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Cancer

Question
Posted by: greg lehmann | 2019/03/09

Q.

Can smokeless tobbacco cause throat cancer?

I saw a special on a sports network back in December about the 1966 Detroit Tigers. (I became a Detroit Tigers fan in 1966.We finished 3rd.) But that year the Tigers lost two managers/TO DEATH! One Charlie Dressen had missed about 31/2 months in 1965 due to a serious heart attack AND 6 open heart surgeries! (Ouch!) Then that winter he suffered six bouts of pneumonia pleurisy 3 kidney infections AND a bladder infection! (Ouch AGAIN!) Then six weeks into the season he suffered a massive paralytic stroke! Three months later he died from kidney failure at the age of 70. Then during the All Star break his replacement Bob Swift fell ill with viral pneumonia. But ten days later he was diagnosed with throat cancer! According to some Tigers players and long time Tigers TV announcer Dave Diles Swift's throat cancer was triggered by heavy use of smokeless tobacco! I will not dispute Dave Diles on the smokeless tobacco triggering Swift's throat cancer but can smokeless tobacco actually cause or trigger throat cancer? (Swift died two weeks after the "Season Of Tragedy" ended at the age of 52.)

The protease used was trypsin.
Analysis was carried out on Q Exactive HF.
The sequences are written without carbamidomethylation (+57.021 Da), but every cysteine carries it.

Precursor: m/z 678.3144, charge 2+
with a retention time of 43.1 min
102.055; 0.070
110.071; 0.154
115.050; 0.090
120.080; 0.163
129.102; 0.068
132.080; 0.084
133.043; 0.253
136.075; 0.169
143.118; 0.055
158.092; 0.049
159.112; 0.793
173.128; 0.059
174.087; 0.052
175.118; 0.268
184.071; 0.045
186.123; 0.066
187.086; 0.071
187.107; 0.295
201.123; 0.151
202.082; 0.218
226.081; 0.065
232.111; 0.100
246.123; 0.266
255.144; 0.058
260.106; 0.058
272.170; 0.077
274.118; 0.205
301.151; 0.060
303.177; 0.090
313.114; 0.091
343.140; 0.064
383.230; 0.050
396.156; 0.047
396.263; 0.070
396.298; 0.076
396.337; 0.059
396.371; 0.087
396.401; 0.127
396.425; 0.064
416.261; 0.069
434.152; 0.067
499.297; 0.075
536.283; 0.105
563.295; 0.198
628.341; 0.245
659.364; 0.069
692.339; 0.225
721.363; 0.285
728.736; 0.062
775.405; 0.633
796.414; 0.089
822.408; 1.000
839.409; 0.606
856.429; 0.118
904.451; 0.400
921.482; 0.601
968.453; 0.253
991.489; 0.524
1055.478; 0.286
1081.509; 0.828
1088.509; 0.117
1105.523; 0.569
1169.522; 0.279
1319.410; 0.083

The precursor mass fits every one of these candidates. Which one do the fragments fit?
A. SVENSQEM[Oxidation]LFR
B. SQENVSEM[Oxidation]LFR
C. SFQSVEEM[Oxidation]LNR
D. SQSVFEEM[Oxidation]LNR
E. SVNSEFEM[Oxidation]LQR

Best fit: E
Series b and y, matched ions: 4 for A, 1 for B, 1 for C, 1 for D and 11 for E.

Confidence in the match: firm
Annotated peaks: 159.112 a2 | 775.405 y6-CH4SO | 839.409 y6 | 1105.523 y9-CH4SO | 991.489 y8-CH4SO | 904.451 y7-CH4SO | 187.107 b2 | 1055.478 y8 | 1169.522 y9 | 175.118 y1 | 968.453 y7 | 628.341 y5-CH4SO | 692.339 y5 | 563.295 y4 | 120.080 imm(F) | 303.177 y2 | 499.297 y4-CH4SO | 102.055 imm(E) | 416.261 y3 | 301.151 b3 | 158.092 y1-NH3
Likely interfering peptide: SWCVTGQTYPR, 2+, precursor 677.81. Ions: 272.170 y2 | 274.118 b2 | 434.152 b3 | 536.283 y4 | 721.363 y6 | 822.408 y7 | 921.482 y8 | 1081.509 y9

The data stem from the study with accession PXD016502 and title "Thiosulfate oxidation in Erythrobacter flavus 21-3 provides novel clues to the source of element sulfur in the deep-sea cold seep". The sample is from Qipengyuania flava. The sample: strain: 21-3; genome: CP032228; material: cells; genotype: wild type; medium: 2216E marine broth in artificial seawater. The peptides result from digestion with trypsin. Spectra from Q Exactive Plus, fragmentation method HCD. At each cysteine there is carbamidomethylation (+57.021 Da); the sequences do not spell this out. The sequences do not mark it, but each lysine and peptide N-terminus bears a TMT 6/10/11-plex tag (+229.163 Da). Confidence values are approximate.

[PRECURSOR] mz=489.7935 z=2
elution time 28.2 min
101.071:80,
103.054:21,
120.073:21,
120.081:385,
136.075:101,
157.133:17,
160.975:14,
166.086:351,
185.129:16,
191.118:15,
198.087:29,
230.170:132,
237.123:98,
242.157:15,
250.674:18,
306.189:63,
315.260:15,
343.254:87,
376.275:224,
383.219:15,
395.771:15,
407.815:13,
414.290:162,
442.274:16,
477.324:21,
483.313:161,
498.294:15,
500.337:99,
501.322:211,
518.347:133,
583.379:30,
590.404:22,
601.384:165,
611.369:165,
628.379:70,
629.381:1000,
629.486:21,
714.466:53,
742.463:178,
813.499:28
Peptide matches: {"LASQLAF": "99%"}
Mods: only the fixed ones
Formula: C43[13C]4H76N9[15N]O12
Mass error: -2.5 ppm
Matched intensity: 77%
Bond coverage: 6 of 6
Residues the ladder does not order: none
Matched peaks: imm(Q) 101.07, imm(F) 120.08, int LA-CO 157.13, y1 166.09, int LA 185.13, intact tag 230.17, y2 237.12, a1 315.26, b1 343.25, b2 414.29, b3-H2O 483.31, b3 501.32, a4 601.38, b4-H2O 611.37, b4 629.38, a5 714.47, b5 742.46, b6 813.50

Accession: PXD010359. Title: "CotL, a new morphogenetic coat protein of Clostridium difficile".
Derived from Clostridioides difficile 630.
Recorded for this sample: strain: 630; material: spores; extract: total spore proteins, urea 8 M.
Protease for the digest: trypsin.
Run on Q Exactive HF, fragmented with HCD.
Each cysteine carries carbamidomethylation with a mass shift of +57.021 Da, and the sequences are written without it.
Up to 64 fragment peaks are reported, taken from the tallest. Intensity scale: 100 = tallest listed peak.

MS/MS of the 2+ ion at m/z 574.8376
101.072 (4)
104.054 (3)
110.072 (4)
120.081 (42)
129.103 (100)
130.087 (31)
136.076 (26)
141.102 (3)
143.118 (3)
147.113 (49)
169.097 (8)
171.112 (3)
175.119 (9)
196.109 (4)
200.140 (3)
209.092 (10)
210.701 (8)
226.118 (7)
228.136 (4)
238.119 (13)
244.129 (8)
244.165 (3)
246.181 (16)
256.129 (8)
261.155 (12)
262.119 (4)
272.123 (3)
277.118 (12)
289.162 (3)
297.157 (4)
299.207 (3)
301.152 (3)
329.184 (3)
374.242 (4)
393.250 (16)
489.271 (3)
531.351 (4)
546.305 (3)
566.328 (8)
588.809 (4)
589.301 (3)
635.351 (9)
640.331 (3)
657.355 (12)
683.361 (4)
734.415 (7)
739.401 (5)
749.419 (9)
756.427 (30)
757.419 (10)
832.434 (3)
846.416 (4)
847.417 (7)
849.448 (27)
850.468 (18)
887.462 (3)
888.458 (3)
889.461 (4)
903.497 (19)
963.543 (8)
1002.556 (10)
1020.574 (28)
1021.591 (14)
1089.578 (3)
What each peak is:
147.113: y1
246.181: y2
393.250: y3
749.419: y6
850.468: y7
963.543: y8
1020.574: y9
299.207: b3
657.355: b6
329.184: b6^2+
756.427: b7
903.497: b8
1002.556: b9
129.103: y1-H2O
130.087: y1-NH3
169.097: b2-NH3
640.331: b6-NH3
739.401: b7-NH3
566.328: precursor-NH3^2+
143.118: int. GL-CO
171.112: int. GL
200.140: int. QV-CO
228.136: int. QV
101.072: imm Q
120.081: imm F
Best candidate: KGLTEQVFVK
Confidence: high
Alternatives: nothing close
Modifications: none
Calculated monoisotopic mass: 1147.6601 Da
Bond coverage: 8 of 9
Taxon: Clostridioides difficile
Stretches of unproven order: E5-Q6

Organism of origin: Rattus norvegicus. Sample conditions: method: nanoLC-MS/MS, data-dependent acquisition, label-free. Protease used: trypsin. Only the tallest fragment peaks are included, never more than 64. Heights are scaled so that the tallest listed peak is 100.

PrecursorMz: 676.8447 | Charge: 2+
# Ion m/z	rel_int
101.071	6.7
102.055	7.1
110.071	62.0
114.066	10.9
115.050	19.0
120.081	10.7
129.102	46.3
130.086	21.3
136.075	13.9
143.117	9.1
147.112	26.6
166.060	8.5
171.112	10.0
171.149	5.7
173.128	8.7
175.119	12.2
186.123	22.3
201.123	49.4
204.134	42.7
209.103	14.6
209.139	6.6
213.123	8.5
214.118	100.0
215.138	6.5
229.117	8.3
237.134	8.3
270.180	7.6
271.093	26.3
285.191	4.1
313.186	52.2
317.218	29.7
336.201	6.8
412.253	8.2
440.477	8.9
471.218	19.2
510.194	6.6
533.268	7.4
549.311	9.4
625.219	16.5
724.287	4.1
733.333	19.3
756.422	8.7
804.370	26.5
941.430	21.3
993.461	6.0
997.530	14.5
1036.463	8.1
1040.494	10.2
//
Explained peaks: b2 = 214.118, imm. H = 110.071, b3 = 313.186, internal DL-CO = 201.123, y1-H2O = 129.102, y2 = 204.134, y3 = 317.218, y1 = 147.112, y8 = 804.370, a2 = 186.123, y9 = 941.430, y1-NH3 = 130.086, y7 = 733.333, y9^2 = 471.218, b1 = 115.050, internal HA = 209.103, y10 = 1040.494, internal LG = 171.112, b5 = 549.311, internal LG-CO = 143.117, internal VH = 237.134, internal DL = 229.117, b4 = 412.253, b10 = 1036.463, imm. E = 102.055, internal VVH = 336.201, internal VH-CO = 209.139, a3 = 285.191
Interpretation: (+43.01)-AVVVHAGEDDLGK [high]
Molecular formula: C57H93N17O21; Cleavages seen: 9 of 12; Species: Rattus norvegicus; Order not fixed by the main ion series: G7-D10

Expert's Reply

A.

Cancer expert
- 2019/03/14

Dear Greg, both smoking and "smokeless" tobacco (snuff and chewing tobacco) increase the risk of developing cancer in the mouth and/or throat. All forms of smoking are linked to these cancers, including cigarettes, cigars, and pipes. Tobacco smoke can cause cancer anywhere in the mouth and throat as well as in the lungs, the bladder, and many other organs in the body. Pipe smoking is particularly linked with lesions of the lips, where the pipe comes in direct contact with the tissue. Smokeless tobacco (chewing tobacco and snuff) is linked with cancers of the cheeks, gums, and inner surface of the lips. Cancers caused by smokeless tobacco use often begin as leukoplakia or erythroplakia. (MCH).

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